Earthjustice attorneys represent public-interest clients concerned about threats to the environment and hold accountable those who jeopardize the health of our planet. Thanks to the generosity of our many supporters, we provide expert legal support free of charge to groups large and small. Several of the most important legal battles for this year can be found at the 2014 Legal Docket.
Our complete legal docket includes about 300 active cases. Learn about some of our recent and historical cases:
|Challenge to Washington State Coal Export Facility Permit||
Earthjustice is representing a coalition of conservation and clean energy groups in challenging a state shoreline permit authorizing the construction of a coal export facility in Longview, Washington, that will export millions of tons of coal overseas.
|Alaska Cruise Ship Wastewater Pollution Permit Challenge||Earthjustice is representing the Campaign to Safeguard America’s Waters, a project of Earth Island Institute, and Friends of the Earth in challenging the Alaska Department of Environmental Conservation’s decision to grant the permit that authorizes cruise ships to continue dumping pollutants without meeting the standards required by law.|
|EPA's Global Warming Endangerment Finding Challenged||Earthjustice is representing Environmental Defense Fund as an intervener against industry court challenges to the U.S. EPA’s scientific finding that global warming pollution endangers public health in America.|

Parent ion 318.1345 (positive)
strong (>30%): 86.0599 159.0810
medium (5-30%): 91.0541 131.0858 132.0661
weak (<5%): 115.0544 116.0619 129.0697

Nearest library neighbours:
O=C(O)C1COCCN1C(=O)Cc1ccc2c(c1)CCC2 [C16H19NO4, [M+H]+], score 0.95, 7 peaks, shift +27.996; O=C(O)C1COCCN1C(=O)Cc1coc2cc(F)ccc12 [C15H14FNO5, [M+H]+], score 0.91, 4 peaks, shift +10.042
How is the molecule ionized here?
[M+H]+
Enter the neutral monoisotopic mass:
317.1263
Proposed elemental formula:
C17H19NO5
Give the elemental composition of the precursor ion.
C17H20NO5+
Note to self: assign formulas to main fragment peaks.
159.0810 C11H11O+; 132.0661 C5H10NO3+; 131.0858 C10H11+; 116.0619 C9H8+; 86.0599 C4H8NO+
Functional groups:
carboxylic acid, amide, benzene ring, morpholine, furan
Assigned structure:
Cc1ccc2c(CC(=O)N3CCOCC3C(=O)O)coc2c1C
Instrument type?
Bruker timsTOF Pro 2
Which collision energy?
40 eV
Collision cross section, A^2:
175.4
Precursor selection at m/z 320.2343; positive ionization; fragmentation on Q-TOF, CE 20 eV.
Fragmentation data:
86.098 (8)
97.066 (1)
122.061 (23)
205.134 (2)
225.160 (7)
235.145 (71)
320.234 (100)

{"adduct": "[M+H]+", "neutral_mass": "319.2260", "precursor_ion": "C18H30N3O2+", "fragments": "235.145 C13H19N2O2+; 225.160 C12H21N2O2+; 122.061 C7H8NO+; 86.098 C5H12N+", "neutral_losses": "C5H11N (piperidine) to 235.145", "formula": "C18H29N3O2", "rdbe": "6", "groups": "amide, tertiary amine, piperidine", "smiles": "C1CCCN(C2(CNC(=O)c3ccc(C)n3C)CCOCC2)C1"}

|Chlorpyrifos Pesticide Challenge||Earthjustice is representing Natural Resources Defense Council (NRDC) and Pesticide Action Network North America (PANNA) in challenging the U.S. Environmental Protection Agency’s failure to make a decision on the banning of the pesticide chlorpyrifos. The toxic chemical is widely used in orchards and agricultural fields across the country. Exposure to the chemical has been linked to both short and long term health effects, such as headaches, seizures, low birth weights and developmental delays.|
|Ingredients in Gulf Oil Dispersants Challenged||Earthjustice is representing the Gulf Restoration Network and the Florida Wildlife Federation in challenging the U.S. Environmental Protection Agency for its failure to reveal the secret ingredients in chemical dispersants that the agency has deemed eligible for use in oil spills.|
|Air Quality in the San Joaquin Valley||
Air quality planning in the San Joaquin Valley is broken. Under the Clean Air Act, EPA sets national standards and the state and local air districts are responsible for developing the plans for how areas that fail to meet those national standards will control pollution sources in order to come into compliance. For the last 10 years Earthjustice has been putting the pressure on EPA and the local air district to adopt meaningful plans and enforce the deadlines for agency action under the Clean Air Act.